Every year, close to 800,000 people take their own life and there are many more people who attempt suicide. In Ghana, 1515 people committed suicide in 2016 of which 80% were men (WHO,2019). Police are usually considered a high-risk group to suicide.
Recent news reports in Ghana of three suicide cases among the police personal in the spate of three weeks is alarming and calls for action. Action not just to investigate the cause of death but also to understand what is wrong with ours policing service.
It has become imperative for stakeholders to intervene as a matter of urgency as an emerging public health problem even as we face the Covid pandemic. As a country, the sanity of our security personnel is key to keeping the peace within themselves and the country.
The importance of the security services namely, the Ghana Police Service, the Ghana Immigration Service, Prison Service, and others cannot be overemphasized. The stress factors of the profession need to be critically reviewed and addressed to improve the mental health of our first-line responders.
The mental health of police personnel is greatly affected by various conditions linked to the very nature of their work. Protection of life and property duties can be stressful, and this has made suicide in this population a current health issue in different parts of the world particularly in Ghana.
While the link between suicide and mental disorders (in particular, depression and alcohol use disorders) is well established in high-income countries, many suicides happen impulsively in moments of crisis with a breakdown in the ability to deal with life stresses, such as financial problems, relationship break-up or chronic pain and illness.
A study on suicidal behaviour in the Ghana Police Service published by Quashie et al (2020), established that 26.9% of officers in a 12-month period had thoughts of suicide which were significantly influenced by age, marital status, and job satisfaction. This and other studies have suggested intervention efforts are needed to prevent the onset of suicidal ideation and possible transition to suicide among police officers in Ghana.
Knowledge of the most commonly used suicide methods is important to devise prevention strategies which have shown to be effective, such as restriction of access to means of suicide. The author outlines some recommendations for prompt consideration by the Ghana Interior Ministry for our service personnel to advert subsequent deaths within the service, particularly among the Ghana Police Service.
Firstly, as a country, it is important to inculcate mental health and wellbeing resource training as development packages for officers with a focus on suicide risk management. Structured learning and role-play on risk situation management should be considered.
Basic training is given by health professionals in support of cases of depression and suicide risk. Training could foster more adaptive beliefs about suicide prevention to decrease the reluctance of professionals seeking care. The service should promote the use of e-learning modules and use suitable material on the internet for self-help.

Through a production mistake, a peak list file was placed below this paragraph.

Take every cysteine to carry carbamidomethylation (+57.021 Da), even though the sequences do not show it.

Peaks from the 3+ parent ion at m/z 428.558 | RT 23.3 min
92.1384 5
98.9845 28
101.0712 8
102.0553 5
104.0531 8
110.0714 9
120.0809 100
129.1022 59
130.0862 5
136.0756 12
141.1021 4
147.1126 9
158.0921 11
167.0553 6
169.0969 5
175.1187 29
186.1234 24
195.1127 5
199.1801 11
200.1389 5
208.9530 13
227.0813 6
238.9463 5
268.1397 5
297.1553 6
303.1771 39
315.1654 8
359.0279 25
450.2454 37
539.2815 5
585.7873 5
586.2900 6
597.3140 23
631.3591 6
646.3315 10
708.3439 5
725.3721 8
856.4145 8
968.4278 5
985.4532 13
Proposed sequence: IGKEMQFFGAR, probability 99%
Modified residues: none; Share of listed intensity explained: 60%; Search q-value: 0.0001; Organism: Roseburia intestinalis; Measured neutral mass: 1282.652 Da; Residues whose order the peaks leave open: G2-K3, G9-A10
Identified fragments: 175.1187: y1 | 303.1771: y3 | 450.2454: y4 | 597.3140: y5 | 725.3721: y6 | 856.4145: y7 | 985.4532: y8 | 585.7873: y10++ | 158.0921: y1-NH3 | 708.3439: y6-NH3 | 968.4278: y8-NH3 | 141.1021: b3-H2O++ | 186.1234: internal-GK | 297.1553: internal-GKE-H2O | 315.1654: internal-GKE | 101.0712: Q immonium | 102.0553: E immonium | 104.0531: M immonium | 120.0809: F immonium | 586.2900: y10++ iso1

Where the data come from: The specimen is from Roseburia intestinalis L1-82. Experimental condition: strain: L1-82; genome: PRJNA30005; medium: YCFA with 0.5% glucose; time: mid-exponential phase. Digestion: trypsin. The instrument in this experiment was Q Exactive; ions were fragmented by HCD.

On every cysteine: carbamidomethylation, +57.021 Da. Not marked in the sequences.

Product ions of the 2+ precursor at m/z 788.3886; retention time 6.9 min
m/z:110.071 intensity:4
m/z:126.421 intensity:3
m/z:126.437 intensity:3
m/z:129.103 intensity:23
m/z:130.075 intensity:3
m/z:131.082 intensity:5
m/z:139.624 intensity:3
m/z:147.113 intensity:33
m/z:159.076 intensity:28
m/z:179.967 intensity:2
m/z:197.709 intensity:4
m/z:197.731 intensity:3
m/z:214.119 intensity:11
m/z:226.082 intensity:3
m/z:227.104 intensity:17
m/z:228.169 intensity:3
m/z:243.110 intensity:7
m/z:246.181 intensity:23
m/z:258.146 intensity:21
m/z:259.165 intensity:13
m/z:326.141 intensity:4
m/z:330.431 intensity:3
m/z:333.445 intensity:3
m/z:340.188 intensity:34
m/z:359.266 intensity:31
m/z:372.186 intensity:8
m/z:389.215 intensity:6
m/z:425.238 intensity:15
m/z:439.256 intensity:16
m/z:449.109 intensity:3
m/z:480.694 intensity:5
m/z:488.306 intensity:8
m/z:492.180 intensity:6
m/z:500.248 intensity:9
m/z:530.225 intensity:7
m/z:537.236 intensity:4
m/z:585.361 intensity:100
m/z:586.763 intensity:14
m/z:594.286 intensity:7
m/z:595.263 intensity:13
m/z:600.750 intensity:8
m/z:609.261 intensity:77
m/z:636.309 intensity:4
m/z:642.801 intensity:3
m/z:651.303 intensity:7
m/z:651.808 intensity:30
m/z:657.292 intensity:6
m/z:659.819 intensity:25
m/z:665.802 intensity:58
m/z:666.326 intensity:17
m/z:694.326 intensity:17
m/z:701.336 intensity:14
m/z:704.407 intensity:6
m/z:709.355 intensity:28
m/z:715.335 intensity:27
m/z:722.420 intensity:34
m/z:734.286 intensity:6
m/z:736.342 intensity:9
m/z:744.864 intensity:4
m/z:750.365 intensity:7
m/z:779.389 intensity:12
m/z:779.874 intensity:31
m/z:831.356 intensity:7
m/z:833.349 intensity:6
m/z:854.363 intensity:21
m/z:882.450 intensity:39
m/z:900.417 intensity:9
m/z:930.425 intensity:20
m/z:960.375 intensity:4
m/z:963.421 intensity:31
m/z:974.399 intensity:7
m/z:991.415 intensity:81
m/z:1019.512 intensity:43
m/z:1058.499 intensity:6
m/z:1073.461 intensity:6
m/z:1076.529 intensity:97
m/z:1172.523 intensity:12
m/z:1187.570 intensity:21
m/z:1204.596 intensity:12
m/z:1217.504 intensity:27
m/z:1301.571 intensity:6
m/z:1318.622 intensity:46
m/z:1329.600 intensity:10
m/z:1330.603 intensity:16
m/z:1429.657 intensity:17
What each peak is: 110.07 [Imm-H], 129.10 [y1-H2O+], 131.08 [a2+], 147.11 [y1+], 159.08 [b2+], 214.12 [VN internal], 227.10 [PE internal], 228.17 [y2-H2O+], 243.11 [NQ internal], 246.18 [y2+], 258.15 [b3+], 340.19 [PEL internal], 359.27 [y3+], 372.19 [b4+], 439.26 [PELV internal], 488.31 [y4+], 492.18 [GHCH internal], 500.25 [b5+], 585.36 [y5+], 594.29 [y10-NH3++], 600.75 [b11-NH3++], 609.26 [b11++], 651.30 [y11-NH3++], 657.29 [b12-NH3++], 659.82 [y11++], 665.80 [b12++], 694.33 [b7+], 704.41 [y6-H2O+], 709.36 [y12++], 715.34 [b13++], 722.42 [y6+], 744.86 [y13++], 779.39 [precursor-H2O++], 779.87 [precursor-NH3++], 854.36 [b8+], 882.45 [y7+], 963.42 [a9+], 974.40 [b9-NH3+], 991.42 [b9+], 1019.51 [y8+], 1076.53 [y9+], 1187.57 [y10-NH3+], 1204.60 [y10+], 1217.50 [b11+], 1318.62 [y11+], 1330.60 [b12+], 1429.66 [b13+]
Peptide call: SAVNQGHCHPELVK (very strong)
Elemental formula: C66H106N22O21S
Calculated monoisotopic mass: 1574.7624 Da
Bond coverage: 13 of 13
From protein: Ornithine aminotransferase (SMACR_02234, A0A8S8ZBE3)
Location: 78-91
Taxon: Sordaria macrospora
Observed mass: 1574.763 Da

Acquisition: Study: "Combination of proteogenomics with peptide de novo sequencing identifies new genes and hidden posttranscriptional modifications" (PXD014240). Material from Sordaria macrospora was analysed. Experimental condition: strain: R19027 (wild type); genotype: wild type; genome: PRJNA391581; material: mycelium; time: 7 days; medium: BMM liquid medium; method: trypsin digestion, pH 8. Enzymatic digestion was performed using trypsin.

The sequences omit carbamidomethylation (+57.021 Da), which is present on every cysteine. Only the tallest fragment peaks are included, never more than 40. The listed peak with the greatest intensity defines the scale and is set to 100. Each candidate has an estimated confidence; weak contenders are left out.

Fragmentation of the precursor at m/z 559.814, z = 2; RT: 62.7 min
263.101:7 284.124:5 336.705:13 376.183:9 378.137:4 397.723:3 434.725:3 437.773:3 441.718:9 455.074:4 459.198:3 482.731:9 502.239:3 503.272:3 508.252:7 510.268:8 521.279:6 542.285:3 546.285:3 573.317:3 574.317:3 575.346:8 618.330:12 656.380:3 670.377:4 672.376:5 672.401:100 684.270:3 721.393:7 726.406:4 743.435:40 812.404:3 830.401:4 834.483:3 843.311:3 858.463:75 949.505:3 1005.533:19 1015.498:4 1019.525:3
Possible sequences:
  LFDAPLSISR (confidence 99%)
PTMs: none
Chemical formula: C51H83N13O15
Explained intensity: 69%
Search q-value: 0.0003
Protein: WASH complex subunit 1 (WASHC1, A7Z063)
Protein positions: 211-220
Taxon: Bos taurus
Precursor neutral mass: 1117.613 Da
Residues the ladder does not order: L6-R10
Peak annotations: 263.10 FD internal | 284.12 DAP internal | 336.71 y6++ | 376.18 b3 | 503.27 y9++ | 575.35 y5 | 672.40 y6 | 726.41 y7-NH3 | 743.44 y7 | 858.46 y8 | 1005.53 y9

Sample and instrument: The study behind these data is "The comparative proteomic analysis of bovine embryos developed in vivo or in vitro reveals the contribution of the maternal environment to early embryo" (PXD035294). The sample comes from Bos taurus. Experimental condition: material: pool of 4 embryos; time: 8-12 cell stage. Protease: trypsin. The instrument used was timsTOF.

It is also critical to create progress analysis and discussion groups to facilitate open discussion on learning modules. Development of dissemination material on the subject: brochures, posters, and notes in the media are essential.
Secondly, psychological support systems within the service will increase knowledge of suicide and other topics that improve their attitude. Despite the shortage of dedicated psychologist, identifying liaison offers frequent training can help maintain staff confidence in this regard to avoid anxiety and depression.
Furthermore, training in improving self-efficacy, suicide intervention, crisis intervention, treatment of alcohol and drug abuse will be useful for service personnel. A recent analysis by Tanko (2020) of suicide trends in online news reports suggests that firearm suicide is the second most common method of suicide behind hanging.
Considering fact that police officers are more likely to have unfettered access to firearms, it is important for further training against the ‘weapons effect’ which is a controversial psychological theory that postulates that the mere presence of a weapon or its picture can lead to aggressive behaviour especially in humans who are already aroused or anxious.
More so, timely detection of suicide risk and health orientation, presentation of experiences of attempted survivors in open conversation spaces, development of follow-up actions-internal investigation on daily practices, and interactions related to suicide. Opening of helplines and early attention is essential in mitigating suicide risk.
Finally, suicide is a complex issue and therefore suicide prevention efforts require coordination and collaboration among multiple sectors of society, including the health sector and other sectors such as interior ministry, education, labour, agriculture, business, Attorney, defence, and the media. These efforts must be comprehensive and integrated as no single approach alone can make an impact on an issue as complex as suicide.
Author: Pascal Landindome Navelle
Mind ‘N’ Health Foundation Ghana
Email: [email protected]
Mind ‘N’ Health Foundation is a registered non-profit mental health company that provides mental health advocacy, research, and consultancy. As an organization, we are open to engaging with all stakeholders in tackling the menace of suicide in Ghana.